OT Brandyn Dombrowski (Jamie Squire/Getty)
In 2009, injuries forced the San Diego Chargers to shuffle and reshuffle their offensive line. In 2010, a contractual dispute threatens to do the same thing. It may be bad news bears for Philip Rivers, as his team now has question marks at both tackle spots.
Marcus McNeill remains locked in a contractual stalemate. The former Pro Bowler refused to sign his one-year, $3.188 million tender by the June 15 deadline, at which point the San Diego reduced its offer to a one-year, $600,000 deal. McNeill has no intention of playing this season for such a small sum, while GM A.J. Smith appears unlikely to cave in.
There is still a chance McNeill could agree to a long-term deal before the season begins. Unlike Vincent Jackson, who is in a similar spot, McNeill does not have a looming suspension or lingering character issues. However, if no long-term accord is reached, McNeill may sit the first 10 weeks of the season before reporting just in time to earn an accrued season.
While McNeill is out the Chargers will turn to 35-year-old Tra Thomas. A skilled pass protector, Thomas started just three games last year with the Jacksonville Jaguars. Prior to that, he started at least 15 games in 10 of 11 seasons with the Philadelphia Eagles. Thomas fits well in Norv Turner’s pass-first offense, yet it remains to be seen if he can shake off the rust, or if he can do anything to lift a running game that ranked at the bottom of the league a year ago.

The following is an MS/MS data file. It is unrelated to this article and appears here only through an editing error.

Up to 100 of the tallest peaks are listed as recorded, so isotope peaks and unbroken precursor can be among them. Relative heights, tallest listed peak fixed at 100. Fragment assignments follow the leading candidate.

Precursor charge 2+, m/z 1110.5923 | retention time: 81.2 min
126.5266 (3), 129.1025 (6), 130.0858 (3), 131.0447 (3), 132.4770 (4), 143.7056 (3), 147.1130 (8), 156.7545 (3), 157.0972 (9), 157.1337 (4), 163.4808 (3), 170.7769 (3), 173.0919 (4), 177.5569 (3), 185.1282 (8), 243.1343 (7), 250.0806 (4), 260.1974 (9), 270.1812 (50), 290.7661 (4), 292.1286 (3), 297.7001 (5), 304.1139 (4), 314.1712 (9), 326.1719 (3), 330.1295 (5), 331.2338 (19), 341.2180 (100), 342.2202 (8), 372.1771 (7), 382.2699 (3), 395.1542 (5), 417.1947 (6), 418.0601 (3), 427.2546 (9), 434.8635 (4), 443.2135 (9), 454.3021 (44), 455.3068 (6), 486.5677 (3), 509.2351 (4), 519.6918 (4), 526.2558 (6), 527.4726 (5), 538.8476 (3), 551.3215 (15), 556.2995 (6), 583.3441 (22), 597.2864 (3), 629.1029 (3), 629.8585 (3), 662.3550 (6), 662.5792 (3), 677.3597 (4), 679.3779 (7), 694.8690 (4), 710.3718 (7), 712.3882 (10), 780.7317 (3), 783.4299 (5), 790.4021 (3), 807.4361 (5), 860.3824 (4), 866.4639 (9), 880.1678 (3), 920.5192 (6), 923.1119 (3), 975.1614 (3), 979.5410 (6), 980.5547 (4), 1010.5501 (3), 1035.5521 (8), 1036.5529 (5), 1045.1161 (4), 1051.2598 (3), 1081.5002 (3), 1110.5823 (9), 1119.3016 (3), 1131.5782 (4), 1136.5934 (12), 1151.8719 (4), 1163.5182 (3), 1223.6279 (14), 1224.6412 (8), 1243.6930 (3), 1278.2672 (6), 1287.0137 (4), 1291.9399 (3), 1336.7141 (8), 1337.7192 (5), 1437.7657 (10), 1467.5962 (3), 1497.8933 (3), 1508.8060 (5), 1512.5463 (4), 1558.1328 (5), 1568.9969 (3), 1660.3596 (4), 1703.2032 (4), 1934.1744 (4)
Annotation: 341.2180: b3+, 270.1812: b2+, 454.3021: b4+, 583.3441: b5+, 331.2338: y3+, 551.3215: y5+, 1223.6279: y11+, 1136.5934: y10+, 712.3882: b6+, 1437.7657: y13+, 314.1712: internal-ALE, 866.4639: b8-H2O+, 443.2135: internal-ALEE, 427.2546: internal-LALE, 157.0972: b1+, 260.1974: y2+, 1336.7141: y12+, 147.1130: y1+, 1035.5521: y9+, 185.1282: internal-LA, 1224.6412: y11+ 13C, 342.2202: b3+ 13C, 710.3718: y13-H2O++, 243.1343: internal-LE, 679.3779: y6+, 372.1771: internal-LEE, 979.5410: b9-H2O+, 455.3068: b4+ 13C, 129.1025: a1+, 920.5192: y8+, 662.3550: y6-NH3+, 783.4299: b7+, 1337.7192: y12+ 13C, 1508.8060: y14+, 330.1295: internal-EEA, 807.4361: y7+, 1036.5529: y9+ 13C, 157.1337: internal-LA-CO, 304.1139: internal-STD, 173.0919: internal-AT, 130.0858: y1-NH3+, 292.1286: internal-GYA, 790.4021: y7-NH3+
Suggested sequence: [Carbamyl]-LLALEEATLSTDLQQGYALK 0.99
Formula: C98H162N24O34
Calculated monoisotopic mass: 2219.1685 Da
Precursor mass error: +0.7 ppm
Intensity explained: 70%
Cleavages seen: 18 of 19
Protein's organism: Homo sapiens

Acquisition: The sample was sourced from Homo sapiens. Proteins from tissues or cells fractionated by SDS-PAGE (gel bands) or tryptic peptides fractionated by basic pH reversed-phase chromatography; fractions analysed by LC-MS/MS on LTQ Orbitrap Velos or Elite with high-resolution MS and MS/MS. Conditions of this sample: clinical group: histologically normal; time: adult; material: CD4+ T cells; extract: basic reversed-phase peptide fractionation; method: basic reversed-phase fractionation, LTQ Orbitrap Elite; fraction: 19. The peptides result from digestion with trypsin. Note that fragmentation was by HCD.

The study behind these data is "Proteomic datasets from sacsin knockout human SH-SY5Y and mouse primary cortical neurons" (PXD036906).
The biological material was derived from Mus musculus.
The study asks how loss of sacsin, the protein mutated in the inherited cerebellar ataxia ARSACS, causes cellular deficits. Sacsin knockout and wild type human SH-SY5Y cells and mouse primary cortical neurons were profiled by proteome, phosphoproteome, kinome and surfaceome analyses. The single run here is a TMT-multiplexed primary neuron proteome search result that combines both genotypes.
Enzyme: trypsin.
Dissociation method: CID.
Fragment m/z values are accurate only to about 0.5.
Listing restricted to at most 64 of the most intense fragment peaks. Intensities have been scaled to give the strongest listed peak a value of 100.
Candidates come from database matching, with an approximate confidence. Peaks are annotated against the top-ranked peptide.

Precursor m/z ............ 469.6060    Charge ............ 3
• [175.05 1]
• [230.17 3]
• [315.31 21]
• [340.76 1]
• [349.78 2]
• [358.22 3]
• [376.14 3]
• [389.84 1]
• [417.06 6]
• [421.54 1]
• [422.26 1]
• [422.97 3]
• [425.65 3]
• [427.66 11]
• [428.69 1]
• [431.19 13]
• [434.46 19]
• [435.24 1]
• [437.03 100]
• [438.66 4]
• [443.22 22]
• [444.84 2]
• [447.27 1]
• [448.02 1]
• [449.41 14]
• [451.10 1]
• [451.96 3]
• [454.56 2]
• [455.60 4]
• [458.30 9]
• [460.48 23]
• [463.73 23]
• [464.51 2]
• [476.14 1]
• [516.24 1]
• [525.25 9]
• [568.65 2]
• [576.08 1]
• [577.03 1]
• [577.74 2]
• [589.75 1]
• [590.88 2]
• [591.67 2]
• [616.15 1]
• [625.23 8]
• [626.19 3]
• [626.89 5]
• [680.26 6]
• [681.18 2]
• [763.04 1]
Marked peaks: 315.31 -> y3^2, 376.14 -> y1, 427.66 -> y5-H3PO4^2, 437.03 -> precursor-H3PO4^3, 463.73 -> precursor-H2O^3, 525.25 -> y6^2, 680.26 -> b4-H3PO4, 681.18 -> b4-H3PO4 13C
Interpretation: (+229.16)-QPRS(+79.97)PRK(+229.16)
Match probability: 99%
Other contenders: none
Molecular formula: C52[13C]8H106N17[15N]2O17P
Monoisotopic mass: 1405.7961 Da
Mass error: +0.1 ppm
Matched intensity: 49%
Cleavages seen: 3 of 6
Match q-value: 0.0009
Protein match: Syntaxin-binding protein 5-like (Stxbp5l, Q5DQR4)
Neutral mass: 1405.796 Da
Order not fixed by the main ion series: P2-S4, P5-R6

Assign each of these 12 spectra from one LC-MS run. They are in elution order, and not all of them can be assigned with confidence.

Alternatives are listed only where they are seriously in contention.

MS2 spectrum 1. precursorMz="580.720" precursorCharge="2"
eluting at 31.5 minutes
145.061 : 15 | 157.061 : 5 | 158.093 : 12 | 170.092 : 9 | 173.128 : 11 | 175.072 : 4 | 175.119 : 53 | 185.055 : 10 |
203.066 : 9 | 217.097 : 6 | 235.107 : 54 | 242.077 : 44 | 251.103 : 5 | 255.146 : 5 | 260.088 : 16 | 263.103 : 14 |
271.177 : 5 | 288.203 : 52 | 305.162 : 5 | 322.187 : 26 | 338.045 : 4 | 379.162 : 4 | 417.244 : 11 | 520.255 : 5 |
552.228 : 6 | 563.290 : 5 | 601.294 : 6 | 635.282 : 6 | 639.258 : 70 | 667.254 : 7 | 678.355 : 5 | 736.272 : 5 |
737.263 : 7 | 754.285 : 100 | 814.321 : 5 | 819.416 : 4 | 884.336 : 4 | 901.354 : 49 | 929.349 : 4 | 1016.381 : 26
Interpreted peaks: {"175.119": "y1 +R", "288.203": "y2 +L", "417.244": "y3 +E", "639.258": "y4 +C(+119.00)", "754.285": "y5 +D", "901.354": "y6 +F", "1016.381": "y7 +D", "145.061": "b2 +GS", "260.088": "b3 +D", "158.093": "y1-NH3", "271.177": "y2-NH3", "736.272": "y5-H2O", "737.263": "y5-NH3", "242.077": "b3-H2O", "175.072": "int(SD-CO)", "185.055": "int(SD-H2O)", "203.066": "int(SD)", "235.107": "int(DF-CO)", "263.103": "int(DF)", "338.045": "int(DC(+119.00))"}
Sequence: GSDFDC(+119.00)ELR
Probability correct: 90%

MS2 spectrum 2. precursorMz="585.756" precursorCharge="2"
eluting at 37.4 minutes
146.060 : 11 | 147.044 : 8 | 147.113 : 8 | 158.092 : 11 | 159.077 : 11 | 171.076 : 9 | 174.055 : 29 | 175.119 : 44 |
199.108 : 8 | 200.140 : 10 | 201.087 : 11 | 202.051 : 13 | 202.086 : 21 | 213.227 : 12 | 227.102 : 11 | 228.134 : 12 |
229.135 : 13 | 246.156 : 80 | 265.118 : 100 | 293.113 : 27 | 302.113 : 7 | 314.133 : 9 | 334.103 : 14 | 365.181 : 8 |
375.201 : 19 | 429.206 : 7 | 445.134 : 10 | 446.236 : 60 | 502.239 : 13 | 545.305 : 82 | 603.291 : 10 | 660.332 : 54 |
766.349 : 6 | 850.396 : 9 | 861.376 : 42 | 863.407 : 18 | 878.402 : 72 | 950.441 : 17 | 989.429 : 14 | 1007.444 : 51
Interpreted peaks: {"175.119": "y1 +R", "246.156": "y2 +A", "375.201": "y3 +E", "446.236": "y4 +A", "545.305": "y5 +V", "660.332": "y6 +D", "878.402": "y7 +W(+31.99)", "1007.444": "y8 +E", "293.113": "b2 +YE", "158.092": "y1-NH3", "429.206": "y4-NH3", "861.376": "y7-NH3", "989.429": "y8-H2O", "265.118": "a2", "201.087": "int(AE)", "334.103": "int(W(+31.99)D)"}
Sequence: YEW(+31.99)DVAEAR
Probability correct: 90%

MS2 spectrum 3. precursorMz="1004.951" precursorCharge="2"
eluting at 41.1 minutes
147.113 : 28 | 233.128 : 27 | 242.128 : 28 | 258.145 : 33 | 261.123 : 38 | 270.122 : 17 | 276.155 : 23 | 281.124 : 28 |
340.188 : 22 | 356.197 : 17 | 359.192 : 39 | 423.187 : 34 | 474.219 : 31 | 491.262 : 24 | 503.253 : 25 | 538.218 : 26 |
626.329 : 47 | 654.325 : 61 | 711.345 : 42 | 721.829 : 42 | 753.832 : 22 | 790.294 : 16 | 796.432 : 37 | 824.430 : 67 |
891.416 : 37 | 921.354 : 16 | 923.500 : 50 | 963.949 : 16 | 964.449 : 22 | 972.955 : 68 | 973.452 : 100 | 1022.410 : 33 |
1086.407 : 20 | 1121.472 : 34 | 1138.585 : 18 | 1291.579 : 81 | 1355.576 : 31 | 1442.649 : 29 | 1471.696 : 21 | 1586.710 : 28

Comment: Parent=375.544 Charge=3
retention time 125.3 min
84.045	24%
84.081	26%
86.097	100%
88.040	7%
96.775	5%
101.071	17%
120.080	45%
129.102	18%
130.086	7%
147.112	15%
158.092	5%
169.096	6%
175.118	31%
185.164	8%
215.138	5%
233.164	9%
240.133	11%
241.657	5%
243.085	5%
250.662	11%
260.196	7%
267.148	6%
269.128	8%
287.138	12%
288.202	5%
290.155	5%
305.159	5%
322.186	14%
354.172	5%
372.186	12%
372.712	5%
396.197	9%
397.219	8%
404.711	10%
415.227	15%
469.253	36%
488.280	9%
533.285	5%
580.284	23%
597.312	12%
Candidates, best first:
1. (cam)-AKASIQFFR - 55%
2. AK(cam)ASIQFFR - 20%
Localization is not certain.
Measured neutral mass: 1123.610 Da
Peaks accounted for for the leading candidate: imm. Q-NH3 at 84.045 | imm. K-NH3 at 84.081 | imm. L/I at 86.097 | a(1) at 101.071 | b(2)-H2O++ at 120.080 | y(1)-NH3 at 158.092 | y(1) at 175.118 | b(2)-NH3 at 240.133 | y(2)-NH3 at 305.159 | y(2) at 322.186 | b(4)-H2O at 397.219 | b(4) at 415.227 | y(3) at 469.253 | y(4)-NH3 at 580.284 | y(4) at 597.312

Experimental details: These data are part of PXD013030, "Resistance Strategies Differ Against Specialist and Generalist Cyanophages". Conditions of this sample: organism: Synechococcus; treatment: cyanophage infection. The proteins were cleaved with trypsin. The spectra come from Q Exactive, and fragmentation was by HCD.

San Diego has questions at right tackle, too, where Jeromey Clary will battle Brandyn Dombrowski in one of training camp’s most important competitions. Clary is more polished than Dombrowski and is a better run blocker, yet Dombrowski has better lateral quickness and a higher ceiling. Dombrowski will also serve as the backup left tackle until McNeill reports.
The situation is much more stable on the interior line. Kris Dielman is arguably the top guard in the entire conference now that Alan Faneca has jumped to the NFC and Logan Mankins is stuck in a McNeill-like quagmire. Dielman is flanked by former Pro Bowler Nick Hardwick, who played well last season after missing 13 games with an ankle injury.
The player to watch may be Louis Vasquez, who impressed last season while earning the starting job as a rookie. Vasquez is a strong pass protector who can get downfield on screens, but he must do a better job of generating movement in the running game.
The Chargers have elite depth on the interior. Scott Mruczkowski, who started 13 games last year, is the top backup at guard and center. He is a strong, intelligent, proven commodity. Joining in the mix is second-year guard Tyronne Green, who excels with the pulls and combo blocks Turner asks of his offensive linemen.
The final player with a legitimate shot at making the active roster is Corey Clark, a seventh-round pick from the 2008 NFL Draft. Clark is a strong run blocker with the versatility to play tackle or guard, although he’s admittedly more comfortable at the former position.
Prospects such as first-year center Ryan McDonald; rookie OG Jeff Hansen; and rookie OTs Brady Bond, Ryan Otterson and Nick Richmond will fight for roles on the practice squad. Early indications are that McDonald and Richmond have a leg-up in that competition, although the others will have much to say about it during camp.
What do you expect from the offensive line in '10? Discuss in the message boards.
Michael Lombardo is a member of the Pro Football Writers of America and a long-time contributor to the Scout.com network. His analysis has been published by the NFL Network, Fox Sports and MySpace Sports. He has followed the Chargers for more than 15 years and covered the team since 2003. You can see more of his updates by following him on twitter.